Environmentalists Berate Liquid Natural Gas Transport by Rail

Environmentalists block the construction of pipelines to transport fossil fuels, so oil and gas companies resort to other means (such as rail, truck, or ship). Transporting fossil fuels by pipelines involve far less carbon emissions and hazards than by road, train, or sea. But that is the whole point. It enables Gang Green to measure truck or ship carbon output including rail volume to later make the case to governments to enact more rules or even sue which, in turn, shuts fossil fuel transport methods down. Oppositon to transporting fossil fuels by rail has started up again in Pennsylvania which is has a burgeoning fracking industry since the commonwealth has large natural gas deposits.

Environmentalists Decry ‘Untested’ Rail Transport of LNG Through Philly

by Jessica Howley, October 14, 2020, InsideSources

A planned liquid natural gas facility outside of Philadelphia, has drawn the ire of environmentalists concerned about “bomb trains” traveling through the city.

The Gibbstown Logistics Center in Gloucester County, N.J., will feature a $450 million private port primarily designed to export liquified natural gas (LNG) removed via fracking from Pennsylvania’s Marcellus Shale.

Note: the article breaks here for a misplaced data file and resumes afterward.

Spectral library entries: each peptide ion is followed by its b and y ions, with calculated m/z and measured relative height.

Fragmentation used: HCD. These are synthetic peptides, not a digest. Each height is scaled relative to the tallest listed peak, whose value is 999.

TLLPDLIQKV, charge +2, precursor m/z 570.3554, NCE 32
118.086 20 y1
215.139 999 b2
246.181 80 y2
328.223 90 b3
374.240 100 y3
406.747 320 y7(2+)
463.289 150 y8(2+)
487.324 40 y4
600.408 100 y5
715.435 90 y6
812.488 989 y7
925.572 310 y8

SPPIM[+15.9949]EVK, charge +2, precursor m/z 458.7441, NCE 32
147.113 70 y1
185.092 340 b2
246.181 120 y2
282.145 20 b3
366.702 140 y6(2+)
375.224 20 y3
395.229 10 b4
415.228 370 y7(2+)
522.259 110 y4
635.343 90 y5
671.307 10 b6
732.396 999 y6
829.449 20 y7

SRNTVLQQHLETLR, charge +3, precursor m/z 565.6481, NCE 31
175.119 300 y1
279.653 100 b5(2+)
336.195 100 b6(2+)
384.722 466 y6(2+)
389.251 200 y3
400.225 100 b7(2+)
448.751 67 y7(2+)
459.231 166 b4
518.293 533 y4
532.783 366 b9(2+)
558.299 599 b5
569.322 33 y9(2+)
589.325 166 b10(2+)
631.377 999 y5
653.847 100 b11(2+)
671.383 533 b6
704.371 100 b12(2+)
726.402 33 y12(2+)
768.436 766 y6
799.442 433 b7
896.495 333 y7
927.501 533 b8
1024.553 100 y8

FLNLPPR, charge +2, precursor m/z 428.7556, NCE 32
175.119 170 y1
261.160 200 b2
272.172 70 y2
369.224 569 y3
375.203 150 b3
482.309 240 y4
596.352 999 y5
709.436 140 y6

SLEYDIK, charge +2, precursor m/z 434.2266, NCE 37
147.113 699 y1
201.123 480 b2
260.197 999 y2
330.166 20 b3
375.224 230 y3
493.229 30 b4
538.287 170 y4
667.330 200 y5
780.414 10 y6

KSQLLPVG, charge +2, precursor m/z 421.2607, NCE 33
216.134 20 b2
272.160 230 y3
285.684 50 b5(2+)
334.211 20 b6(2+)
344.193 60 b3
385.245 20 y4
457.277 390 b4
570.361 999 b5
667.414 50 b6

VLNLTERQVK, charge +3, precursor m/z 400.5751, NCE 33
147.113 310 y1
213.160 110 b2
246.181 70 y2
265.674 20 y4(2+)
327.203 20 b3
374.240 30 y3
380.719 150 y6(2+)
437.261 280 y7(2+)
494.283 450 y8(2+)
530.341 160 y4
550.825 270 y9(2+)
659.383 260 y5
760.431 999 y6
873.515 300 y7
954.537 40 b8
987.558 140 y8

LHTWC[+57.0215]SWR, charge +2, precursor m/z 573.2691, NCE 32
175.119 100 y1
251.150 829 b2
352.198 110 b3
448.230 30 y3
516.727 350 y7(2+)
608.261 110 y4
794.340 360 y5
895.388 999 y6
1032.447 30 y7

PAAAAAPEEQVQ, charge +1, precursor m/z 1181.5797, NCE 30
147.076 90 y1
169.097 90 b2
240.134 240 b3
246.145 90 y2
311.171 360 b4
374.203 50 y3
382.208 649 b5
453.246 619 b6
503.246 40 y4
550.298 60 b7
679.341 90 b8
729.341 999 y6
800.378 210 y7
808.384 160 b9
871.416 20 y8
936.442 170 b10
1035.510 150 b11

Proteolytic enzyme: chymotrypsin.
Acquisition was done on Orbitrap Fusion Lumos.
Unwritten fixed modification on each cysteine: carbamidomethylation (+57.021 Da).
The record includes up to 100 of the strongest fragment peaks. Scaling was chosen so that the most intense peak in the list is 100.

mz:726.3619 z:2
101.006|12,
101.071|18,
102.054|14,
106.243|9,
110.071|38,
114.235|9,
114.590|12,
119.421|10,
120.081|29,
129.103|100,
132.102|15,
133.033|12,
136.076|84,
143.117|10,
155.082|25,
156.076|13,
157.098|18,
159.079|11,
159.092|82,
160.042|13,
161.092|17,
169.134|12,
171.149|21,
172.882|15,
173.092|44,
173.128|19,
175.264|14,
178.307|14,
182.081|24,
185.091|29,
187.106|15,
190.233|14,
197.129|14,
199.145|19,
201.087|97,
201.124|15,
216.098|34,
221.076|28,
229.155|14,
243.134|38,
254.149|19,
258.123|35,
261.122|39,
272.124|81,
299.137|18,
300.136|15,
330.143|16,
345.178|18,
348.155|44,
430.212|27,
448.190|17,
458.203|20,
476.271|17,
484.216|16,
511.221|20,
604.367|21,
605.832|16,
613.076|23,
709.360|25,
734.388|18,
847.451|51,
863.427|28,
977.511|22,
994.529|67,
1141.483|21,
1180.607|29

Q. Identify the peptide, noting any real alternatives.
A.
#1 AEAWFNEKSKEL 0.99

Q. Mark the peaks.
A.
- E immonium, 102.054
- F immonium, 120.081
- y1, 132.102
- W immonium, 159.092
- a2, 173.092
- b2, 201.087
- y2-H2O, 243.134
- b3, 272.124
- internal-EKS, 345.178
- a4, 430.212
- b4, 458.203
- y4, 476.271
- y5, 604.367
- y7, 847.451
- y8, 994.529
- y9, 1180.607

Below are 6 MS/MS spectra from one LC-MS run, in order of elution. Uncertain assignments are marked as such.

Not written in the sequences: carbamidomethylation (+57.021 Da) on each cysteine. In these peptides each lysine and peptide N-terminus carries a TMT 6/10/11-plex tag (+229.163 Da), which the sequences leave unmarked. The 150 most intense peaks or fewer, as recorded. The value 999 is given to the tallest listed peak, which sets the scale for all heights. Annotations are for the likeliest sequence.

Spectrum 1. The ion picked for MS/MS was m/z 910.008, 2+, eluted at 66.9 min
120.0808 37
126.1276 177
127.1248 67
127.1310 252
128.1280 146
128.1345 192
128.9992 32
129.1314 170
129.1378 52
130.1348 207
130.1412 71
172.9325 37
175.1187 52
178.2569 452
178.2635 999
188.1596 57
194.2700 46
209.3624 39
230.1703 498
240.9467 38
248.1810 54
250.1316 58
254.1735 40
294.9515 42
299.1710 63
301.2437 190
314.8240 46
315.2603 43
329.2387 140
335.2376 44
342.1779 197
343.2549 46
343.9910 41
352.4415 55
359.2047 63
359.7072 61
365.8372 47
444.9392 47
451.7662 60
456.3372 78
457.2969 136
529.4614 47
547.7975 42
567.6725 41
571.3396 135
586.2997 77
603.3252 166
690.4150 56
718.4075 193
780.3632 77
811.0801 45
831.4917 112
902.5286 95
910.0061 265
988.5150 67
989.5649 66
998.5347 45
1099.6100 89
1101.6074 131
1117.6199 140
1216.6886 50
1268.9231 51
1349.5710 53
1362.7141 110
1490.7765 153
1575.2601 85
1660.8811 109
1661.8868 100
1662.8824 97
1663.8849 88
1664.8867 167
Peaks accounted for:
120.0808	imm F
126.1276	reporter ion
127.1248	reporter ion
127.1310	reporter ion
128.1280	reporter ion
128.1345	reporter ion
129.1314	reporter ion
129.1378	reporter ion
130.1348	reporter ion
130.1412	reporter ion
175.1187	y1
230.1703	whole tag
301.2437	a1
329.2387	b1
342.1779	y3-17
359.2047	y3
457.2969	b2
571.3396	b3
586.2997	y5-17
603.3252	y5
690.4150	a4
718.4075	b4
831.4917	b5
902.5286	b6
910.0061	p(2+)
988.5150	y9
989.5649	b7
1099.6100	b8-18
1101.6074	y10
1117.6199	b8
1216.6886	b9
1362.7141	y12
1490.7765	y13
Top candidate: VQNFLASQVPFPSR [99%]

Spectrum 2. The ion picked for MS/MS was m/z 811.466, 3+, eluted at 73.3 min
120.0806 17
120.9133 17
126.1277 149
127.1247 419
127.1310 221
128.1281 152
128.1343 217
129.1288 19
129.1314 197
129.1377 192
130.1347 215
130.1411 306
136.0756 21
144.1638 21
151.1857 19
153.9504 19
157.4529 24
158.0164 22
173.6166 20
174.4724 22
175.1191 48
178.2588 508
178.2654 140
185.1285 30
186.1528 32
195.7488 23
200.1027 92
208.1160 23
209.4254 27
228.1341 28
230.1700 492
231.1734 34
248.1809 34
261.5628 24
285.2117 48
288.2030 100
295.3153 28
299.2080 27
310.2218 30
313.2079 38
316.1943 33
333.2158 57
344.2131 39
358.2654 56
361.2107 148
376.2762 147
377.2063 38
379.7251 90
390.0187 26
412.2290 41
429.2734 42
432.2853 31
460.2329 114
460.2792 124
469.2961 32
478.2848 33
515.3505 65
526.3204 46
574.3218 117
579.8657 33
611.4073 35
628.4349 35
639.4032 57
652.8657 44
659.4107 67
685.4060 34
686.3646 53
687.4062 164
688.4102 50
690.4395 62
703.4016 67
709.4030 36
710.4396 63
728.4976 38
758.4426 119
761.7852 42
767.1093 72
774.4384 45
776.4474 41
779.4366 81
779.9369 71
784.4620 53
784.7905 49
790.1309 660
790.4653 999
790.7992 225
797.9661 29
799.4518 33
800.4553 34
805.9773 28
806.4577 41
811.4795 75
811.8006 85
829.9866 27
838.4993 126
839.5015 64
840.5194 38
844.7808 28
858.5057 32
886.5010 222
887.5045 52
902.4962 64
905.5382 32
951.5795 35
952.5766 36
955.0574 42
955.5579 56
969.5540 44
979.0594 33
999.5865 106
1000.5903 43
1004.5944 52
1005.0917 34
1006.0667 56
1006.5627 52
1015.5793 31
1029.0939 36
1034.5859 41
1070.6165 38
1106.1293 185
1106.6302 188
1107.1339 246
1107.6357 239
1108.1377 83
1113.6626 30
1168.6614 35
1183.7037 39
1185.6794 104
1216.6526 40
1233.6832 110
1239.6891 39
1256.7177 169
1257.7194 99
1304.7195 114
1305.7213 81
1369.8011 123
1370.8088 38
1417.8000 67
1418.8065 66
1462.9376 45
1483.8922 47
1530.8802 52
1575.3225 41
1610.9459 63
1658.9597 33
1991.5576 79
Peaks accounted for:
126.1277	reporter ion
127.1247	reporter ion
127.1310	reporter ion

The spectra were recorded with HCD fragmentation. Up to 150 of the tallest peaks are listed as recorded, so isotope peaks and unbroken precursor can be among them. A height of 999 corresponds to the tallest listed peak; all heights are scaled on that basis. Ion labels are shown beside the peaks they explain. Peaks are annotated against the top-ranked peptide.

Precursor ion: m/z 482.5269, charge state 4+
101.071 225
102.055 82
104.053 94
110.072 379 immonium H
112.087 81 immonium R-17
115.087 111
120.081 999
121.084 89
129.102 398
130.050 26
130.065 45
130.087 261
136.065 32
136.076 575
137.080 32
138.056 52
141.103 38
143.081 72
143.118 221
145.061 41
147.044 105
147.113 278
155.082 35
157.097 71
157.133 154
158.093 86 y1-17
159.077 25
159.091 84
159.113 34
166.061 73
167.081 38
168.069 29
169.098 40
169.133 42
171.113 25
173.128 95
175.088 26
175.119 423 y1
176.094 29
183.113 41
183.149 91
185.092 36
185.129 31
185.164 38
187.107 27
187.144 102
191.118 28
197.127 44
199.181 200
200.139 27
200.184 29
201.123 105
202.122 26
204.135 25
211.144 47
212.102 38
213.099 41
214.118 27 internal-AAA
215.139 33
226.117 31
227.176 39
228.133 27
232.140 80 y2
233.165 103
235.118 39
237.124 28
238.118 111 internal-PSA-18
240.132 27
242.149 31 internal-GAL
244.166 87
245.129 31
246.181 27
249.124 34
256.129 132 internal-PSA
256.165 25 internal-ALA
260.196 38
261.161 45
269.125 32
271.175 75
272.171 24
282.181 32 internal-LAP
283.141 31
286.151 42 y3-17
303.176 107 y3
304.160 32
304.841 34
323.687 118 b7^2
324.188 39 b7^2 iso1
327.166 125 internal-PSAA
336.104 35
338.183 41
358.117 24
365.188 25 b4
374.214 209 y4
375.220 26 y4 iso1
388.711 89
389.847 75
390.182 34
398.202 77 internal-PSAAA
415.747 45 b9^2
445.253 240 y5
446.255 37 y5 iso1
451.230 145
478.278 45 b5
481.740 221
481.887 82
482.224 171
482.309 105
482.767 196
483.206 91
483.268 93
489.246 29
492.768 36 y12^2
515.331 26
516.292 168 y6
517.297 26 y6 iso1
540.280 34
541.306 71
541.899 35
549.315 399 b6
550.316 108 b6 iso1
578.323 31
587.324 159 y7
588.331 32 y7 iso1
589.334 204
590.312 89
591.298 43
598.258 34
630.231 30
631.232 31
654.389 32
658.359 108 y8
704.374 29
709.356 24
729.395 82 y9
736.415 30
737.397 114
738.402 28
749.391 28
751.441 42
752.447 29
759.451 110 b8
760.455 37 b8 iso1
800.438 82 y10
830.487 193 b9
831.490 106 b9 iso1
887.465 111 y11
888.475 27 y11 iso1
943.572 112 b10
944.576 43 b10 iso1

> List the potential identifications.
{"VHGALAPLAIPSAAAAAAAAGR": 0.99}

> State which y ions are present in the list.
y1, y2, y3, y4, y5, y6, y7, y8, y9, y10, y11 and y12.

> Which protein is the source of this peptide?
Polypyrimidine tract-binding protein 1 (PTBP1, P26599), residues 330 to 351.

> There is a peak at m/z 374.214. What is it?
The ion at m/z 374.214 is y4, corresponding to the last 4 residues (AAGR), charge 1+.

New Fortress Energy, the company behind the project, plans to build an LNG facility northwest of Scranton, Pennsylvania, and ship the commodity either by rail or trucks to Gibbstown where it will head overseas. The port will also be able to handle imported automobiles and can be a potential staging area for windfarms off the New Jersey shoreline.

In its filings for a rail permit, New Fortress said it would move several 100-car trains of LNG a day to Gibbstown to continuously fill waiting vessels — or up to 700 tractor-trailer trucks a day.

Government approvals for the project are nearly done.Although the Delaware River Basin Commission unanimously approved it last year, they voted last month to delay until at least early December voting on dredging permits recommended by a hearing examiner and staff. The project already has approvals from the New Jersey Department of Environmental Protection and the U.S. Army Corps of Engineers.

Still, local activists are fighting.

FULL ARTICLE

PHOTO CREDIT: Railroad tank car By Harvey Henkelmann, Attribution, https://commons.wikimedia.org/w/index.php?curid=5183586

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